Anezi Uzendu, MD
After his own cardiac arrest, this cardiology trainee set a personal goal to improve care in his community.
Anezi Uzendu, MD, is a cardiovascular research fellow at Saint Luke’s Mid America Heart Institute in Kansas City, MO. Born in St. Louis, MO, to immigrant parents, Uzendu grew up in both Nigeria and the United States before completing a combined BA/MD program at the University of Missouri School of Medicine. He trained in internal medicine at the University of Alabama at Birmingham (UAB), cardiology at The Ohio State Wexner Medical Center in Columbus, and interventional cardiology at Massachusetts General Hospital (MGH). Following his own cardiac arrest as an internal medicine resident, Uzendu pivoted toward providing education and awareness about CPR and AED use. He founded the organization Make BLS Basic in 2019 to bridge the disparities in knowledge he observed in his community. Today, his research goals focus on cardiac arrest outcomes, and he uses his powerful story of survival to not only give perspective to his colleagues and patients, but also seize opportunities in life.
What prompted you to want to do a research fellowship and what are you focusing on?
During my internal medicine residency, like a week or two before the cardiology match, I suffered a cardiac arrest. I was already obviously on my way to doing cardiology, but that prompted an interest in cardiac arrest in general, and then over the years, I started to realize some of the disparities in bystander CPR, lack of AED availability, and just how poor outcomes were. From there, I wanted to figure out how could I leverage being a cardiologist and also being a patient who has dealt with cardiac arrest. I wanted to be able to go back to the community and figure out ways to improve outcomes for other people.
What was it like going from doctor to patient and how did that experience transform you into the physician you are today?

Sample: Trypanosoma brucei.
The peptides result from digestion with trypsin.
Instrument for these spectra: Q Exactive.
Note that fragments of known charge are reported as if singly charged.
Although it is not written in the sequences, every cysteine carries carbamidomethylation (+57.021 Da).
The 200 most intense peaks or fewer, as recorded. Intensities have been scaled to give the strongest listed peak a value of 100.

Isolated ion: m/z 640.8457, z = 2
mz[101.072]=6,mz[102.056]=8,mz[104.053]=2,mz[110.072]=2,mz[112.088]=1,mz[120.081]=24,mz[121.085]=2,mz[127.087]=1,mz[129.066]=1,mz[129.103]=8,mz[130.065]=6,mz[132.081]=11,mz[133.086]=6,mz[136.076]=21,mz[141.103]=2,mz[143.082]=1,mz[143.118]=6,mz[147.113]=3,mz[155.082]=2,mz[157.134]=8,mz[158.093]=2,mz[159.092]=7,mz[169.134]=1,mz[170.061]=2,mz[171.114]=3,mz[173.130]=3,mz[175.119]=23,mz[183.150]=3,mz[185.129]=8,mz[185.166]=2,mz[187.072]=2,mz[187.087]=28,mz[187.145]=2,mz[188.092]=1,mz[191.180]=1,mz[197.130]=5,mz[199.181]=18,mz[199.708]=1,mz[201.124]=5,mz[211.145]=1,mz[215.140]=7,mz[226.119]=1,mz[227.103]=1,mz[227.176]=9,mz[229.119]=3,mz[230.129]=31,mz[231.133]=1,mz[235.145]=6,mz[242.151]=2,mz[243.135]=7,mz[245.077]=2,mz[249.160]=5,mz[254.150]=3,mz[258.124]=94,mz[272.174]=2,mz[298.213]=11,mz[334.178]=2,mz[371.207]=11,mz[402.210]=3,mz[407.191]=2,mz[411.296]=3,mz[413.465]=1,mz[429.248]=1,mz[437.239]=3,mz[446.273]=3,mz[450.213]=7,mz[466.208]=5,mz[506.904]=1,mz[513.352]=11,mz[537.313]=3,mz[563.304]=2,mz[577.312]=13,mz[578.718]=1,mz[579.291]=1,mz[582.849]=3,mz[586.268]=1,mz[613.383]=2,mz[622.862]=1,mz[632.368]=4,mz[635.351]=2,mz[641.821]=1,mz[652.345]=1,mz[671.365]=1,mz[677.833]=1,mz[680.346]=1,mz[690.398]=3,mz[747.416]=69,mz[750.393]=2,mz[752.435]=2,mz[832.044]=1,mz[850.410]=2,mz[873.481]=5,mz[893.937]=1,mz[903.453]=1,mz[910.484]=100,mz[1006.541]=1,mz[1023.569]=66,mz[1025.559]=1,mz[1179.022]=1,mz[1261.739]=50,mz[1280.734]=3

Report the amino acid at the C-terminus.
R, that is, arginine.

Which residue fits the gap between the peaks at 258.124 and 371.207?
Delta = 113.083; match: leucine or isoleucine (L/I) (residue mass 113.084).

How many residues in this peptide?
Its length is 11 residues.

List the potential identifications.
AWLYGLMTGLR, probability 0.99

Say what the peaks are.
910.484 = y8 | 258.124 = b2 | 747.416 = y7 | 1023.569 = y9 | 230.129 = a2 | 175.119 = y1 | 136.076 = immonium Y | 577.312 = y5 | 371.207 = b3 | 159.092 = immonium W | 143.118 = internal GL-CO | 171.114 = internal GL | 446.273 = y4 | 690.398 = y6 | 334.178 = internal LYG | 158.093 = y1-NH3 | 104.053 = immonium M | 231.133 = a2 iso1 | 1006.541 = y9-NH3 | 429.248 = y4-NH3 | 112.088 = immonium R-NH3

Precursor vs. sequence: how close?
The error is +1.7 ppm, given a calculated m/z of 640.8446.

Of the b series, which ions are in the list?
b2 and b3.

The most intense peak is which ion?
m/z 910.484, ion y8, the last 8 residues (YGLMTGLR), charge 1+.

I found it interesting just how hard it is to be a patient. Being on the other side of the stethoscope was completely different. For me, it was not just being a patient needing routine visits or having an ailment that was kind of minor. It was a critical event requiring ICU care. The toll that took on me and my family definitely helped change my perspective as to how we treat patients, what patients really go through, and being more mindful of patient autonomy when we're trying to make decisions and improve shared decision-making. It's hard to be a patient. It's hard to be in the hospital. It's hard to wait for appointments and hard to wait and not know the results of a test.
As far as the experience itself, it was crazy. As a third-year internal medicine resident, I had gone through all my rotations and was a senior on the team. I had performed a lumbar puncture in the afternoon then went to the local Gold's Gym to play pickup basketball. Supposedly I was having a great game, and then I just collapsed. There were people there that knew CPR, and there was an AED available. They used it multiple times. EMS came. They also used the AED multiple times and continued CPR. I was taken to a local hospital maybe about 5 minutes away, and I was still in cardiac arrest. From what's documented, they did another 13 rounds of CPR and then went to the cath lab, and then they had the hard decision of trying to figure out if I was stable enough to even get to a larger facility. They called my mom and my mom talked to some people at my internal medicine program. Later that night, they transferred me to UAB, fully knowing that there's about a 10% chance of being discharged from the hospital alive after having an out-of-hospital card arrest. I got excellent care there. My family got excellent care, just being supported through having a sick son in the ICU. After a few days, I woke up. I don't remember a week or so of my life, but by time I started to realize what was going on, I was incrementally getting better. The first couple days, I didn't remember my address. But still, the first thing that was on my mind, crazy enough, was the cardiology fellowship match.
I'd submitted my rank list, but I couldn’t remember if I had. I remember being in the ICU, texting my friends: “Hey do you guys remember if I submitted?” And this is literally the day after I was extubated. The night before the official cardiology match, I was having conversations about even being able to go on to do a cardiological fellowship. What would that look like? Should I just withdraw from the match right now? But we decided to continue and see how things went, and we gave me the best chance to continue on with the life I'd hoped to live. The next day, in the ICU connected to a lidocaine drip, I opened up my match email and found out I'd matched to my number one choice, which was Ohio State.